was one of the older members of the cast. Everyone knew he was going to make it big on Broadway one day.

I skipped out into the hallway — if I were Ari, I’d take manly strides, but whatever — singing the Smash Mouth song ‘All Star’, which was the first song on the Shrek soundtrack.

Mum emerged from the bathroom, clutching her electric toothbrush. ‘I’m not going to hear anything else for the next four months, am I?’

‘Nope.’ I did a dance shuffle. ‘Frankie’s going to be Princess Fiona.’ ‘That’s Ari’s girlfriend, isn’t it? She’s a nice girl.’ ‘Nice,’ I said, ‘is not how I’d describe her.’

Getting to sleep after that was impossible. Not that I’d been sleeping that much recently anyway, because my brain wouldn’t shut up. All I could think about was how acting alongside Frankie Collins was going to be both a pleasure and a curse.

You’re not meant to have crushes on your friend’s girlfriends. It’s something that I could have done without. But Frankie was the only girl who gave as good as she got, who could silence me with a good dose of sarcasm, or crack me up with her wit.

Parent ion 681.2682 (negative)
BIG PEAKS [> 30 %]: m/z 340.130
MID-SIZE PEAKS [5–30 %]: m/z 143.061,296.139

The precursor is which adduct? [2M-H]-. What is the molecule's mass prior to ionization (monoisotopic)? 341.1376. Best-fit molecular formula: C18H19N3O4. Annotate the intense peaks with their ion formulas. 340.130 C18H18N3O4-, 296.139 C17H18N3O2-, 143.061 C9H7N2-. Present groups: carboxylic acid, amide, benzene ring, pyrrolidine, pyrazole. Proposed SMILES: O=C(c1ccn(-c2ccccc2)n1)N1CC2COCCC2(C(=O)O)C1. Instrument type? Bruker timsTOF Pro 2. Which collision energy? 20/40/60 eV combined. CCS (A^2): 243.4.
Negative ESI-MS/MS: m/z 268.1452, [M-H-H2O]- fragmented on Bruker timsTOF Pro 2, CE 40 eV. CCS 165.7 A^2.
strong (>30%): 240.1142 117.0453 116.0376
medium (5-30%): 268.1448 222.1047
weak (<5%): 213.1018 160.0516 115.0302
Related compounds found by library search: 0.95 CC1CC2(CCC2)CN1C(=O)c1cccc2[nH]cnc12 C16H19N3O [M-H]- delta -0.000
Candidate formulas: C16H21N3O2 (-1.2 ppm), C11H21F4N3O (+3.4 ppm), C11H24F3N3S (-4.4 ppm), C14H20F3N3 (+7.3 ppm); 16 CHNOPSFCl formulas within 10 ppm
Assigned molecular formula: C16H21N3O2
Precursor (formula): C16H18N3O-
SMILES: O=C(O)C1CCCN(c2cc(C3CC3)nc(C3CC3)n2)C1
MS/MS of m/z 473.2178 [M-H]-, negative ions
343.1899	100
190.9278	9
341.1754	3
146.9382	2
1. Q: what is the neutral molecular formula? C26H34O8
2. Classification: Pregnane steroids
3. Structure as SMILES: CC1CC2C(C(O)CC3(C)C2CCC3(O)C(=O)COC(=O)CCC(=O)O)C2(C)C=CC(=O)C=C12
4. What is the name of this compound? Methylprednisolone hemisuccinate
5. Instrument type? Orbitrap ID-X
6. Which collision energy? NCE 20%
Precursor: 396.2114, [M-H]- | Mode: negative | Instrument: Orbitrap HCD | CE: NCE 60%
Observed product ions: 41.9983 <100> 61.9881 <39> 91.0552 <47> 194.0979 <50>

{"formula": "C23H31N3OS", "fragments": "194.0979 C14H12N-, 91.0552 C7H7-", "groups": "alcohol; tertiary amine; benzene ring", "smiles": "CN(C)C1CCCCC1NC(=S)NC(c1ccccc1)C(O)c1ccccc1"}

At 1 a.m., I gave up on trying to sleep and went downstairs to play the piano with the practice pedal on to muffle the sound. I started with all the major and minor scales I knew, followed by Beethoven’s Fifth Symphony and Grieg’s March of the Dwarfs. After that I segued into some show songs, including from Priscilla, Queen of the Desert, Chicago and, of course, The Phantom of the Opera.

I was so caught up in what I was doing that I didn’t even notice Mum until she squeezed my shoulders.

I jumped. ‘Jesus!’

‘Jamie, language.’ Mum crossed her arms over her nightie. Her blonde hair was all mussed up and her freckles were more prominent than usual, probably because she’d washed off her make-up. ‘Do you know what time it is?’

That’s when I realised that although the practice pedal was on, I’d been singing, and not too quietly either.

‘Um, sorry.’ Damn it. I hadn’t even started on trying to compose a song for Billy Raven.

‘It’s two o’clock,’ Mum said in Norwegian, because she always slipped into her native language when she was angry. ‘In the morning.’

‘Sorry,’ I repeated, standing up. ‘I guess I lost track.’

Mum shook her head at me and thudded back up the stairs. After a large glass of water, I returned to bed, where I tossed and turned for what seemed like ages — until I fell into a dream about me and Frankie. In my dream, Frankie was Aurelia from the future, and I was a caped genius, the Phantom of the Opera.

I woke before I had a chance to kiss her.

Catch a Falling Star

By Eileen Merriman

Published by Penguin Random House

RRP: $22.00